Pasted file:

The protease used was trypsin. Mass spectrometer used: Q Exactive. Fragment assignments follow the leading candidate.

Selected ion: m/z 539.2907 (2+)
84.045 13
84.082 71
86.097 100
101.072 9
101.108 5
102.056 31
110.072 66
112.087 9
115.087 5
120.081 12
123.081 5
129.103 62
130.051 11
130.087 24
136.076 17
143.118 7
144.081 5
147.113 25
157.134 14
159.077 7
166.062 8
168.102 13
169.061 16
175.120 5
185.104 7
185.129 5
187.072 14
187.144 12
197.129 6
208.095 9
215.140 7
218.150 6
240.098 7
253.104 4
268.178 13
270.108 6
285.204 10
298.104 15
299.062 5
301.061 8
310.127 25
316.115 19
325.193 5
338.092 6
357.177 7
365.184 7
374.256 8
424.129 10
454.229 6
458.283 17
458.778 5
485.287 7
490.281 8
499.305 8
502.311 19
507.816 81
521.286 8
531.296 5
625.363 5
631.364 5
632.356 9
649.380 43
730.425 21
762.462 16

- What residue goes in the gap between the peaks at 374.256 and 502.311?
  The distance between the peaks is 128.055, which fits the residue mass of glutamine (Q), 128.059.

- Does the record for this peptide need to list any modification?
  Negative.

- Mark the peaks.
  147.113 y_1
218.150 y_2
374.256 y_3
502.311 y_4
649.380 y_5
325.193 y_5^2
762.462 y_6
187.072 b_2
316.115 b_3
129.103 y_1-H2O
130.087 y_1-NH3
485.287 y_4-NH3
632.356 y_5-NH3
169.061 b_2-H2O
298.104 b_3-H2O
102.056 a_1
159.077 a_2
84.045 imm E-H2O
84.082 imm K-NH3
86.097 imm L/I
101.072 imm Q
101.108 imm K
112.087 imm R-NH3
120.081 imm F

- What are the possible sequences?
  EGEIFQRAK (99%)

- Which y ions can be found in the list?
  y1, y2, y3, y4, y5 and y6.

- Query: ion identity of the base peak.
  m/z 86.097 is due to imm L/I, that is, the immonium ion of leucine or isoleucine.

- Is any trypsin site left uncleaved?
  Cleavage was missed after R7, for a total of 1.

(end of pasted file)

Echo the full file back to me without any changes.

The protease used was trypsin. Mass spectrometer used: Q Exactive. Fragment assignments follow the leading candidate.

Selected ion: m/z 539.2907 (2+)
84.045 13
84.082 71
86.097 100
101.072 9
101.108 5
102.056 31
110.072 66
112.087 9
115.087 5
120.081 12
123.081 5
129.103 62
130.051 11
130.087 24
136.076 17
143.118 7
144.081 5
147.113 25
157.134 14
159.077 7
166.062 8
168.102 13
169.061 16
175.120 5
185.104 7
185.129 5
187.072 14
187.144 12
197.129 6
208.095 9
215.140 7
218.150 6
240.098 7
253.104 4
268.178 13
270.108 6
285.204 10
298.104 15
299.062 5
301.061 8
310.127 25
316.115 19
325.193 5
338.092 6
357.177 7
365.184 7
374.256 8
424.129 10
454.229 6
458.283 17
458.778 5
485.287 7
490.281 8
499.305 8
502.311 19
507.816 81
521.286 8
531.296 5
625.363 5
631.364 5
632.356 9
649.380 43
730.425 21
762.462 16

- What residue goes in the gap between the peaks at 374.256 and 502.311?
  The distance between the peaks is 128.055, which fits the residue mass of glutamine (Q), 128.059.

- Does the record for this peptide need to list any modification?
  Negative.

- Mark the peaks.
  147.113 y_1
218.150 y_2
374.256 y_3
502.311 y_4
649.380 y_5
325.193 y_5^2
762.462 y_6
187.072 b_2
316.115 b_3
129.103 y_1-H2O
130.087 y_1-NH3
485.287 y_4-NH3
632.356 y_5-NH3
169.061 b_2-H2O
298.104 b_3-H2O
102.056 a_1
159.077 a_2
84.045 imm E-H2O
84.082 imm K-NH3
86.097 imm L/I
101.072 imm Q
101.108 imm K
112.087 imm R-NH3
120.081 imm F

- What are the possible sequences?
  EGEIFQRAK (99%)

- Which y ions can be found in the list?
  y1, y2, y3, y4, y5 and y6.

- Query: ion identity of the base peak.
  m/z 86.097 is due to imm L/I, that is, the immonium ion of leucine or isoleucine.

- Is any trypsin site left uncleaved?
  Cleavage was missed after R7, for a total of 1.